Steady Rest Bearings (extension shaft bearings)
Many turbines have long extension shafts, often approximately 6 feet long or longer, that are attached to the HP Turbine rotor and extend through the front standard. In almost all cases, the overspeed bolt and the main oil pump are mounted on this shaft, and in some cases, the thrust bearing runner is included as well.
For many reasons, at 3600 rpm and generally due to unbalance of the rotors and marginal control of the resulting rotor vibrations, these extension shafts vibrates excessively, causing wear to the seal rings (aka "wear rings") of the main oil pumps.
A number of turbines have extension shafts that extend through the front standard and drive large high powered fluid drives through flexible couplings. Westinghouse turbines use steady rest bearings to support the end of the extension shafts for these applications. The Westinghouse steady rest bearing design uses four small tilting-pads with small diameter rod supports that often pound out within a short time from being installed, whether new or after being renewed.Another extension shaft application that occurs with increasing frequency today has to do with the collector extension shafts outboard of generators. This occurs because rotating exciters that supported these collector extension shafts are being removed and solid-state excitation systems are being installed. This leaves these extension shafts unsupported or inadequately supported at the ends so they experience high amplitude vibrations. Serious consequences are that the collector brushes wear rapidly and the collector rings wear in a non-uniform pattern, often with a 2 per rev wear pattern, due to the two-pole design of the generator rotors with the inherent 2 per rev bending stiffnesses.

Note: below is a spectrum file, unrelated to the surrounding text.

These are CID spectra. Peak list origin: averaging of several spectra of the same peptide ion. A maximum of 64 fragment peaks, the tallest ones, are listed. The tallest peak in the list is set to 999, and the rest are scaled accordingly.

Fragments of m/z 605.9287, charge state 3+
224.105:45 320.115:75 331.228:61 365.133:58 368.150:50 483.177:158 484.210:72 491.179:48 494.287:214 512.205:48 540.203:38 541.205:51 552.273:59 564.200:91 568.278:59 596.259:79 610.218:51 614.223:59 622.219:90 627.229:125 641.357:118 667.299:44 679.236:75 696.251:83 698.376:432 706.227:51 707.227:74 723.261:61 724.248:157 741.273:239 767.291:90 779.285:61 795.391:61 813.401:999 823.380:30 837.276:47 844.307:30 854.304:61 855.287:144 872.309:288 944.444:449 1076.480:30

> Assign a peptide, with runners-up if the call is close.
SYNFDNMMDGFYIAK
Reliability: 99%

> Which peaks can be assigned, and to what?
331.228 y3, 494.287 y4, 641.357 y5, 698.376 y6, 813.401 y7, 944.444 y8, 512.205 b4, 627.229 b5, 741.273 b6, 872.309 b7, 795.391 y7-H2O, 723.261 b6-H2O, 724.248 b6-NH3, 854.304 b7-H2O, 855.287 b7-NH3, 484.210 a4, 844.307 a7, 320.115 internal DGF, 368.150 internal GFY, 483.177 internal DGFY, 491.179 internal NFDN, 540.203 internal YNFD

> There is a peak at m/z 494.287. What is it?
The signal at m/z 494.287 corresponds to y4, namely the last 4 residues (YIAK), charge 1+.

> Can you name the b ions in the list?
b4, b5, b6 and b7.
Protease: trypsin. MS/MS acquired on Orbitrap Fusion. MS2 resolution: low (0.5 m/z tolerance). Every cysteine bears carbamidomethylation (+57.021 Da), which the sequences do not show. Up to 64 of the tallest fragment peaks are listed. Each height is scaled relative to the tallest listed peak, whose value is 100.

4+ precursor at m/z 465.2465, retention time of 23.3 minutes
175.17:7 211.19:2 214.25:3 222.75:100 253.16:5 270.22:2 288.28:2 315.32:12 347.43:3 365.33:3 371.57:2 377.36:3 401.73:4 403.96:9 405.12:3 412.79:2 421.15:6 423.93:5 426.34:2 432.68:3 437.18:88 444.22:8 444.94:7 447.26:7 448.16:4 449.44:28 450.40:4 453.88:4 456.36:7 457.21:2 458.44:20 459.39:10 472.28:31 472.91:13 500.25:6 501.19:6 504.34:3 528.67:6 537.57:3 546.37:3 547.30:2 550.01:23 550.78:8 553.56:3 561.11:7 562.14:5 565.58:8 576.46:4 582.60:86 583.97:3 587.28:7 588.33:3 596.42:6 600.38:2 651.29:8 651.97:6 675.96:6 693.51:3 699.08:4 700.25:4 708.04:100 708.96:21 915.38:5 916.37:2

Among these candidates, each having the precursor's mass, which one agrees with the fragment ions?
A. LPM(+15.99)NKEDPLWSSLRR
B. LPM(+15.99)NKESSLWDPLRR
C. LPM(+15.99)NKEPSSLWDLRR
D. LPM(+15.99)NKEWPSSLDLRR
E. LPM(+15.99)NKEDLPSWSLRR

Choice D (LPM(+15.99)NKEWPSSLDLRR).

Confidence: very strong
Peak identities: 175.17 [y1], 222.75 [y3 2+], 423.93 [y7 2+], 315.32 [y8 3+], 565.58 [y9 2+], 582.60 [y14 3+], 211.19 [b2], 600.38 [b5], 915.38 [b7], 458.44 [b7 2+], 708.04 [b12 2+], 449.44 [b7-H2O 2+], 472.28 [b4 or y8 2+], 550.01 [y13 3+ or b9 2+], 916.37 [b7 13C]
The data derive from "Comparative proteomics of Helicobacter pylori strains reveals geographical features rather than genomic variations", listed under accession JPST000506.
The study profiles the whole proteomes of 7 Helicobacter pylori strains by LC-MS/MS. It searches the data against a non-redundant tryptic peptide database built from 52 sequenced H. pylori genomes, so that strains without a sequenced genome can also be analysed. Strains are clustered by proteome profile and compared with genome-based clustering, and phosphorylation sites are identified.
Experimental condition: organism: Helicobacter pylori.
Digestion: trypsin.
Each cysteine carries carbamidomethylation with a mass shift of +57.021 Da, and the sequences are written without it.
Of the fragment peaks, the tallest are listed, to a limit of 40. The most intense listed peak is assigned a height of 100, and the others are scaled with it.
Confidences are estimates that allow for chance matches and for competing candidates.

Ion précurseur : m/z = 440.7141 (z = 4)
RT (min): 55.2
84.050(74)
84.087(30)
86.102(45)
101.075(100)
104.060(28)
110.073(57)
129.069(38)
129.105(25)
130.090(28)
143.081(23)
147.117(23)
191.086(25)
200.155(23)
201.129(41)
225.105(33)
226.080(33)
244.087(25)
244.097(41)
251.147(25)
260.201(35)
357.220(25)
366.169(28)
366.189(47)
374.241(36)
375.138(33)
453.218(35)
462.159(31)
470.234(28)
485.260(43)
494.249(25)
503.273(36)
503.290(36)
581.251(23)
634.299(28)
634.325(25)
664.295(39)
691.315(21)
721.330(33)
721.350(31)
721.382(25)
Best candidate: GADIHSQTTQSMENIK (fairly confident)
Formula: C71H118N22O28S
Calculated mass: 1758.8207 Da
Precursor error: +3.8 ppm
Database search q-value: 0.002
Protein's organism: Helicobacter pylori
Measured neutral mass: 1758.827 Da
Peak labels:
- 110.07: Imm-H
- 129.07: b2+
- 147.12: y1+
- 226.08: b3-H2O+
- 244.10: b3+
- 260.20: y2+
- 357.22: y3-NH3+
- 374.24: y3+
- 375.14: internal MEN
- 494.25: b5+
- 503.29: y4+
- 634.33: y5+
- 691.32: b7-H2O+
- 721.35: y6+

- Assuring that there is a journal surface that is concentric to the extension shaft and collector rings. This may involve "in-place machining" of the existing rotor, or adding on a short extension shaft with a qualified round and concentric journal surface.
- A TRI Tilting pad bearing of heavy duty design.
- A pedestal that extends from the new TRI bearing down to a sole plate.
- A sole plate, if necessary.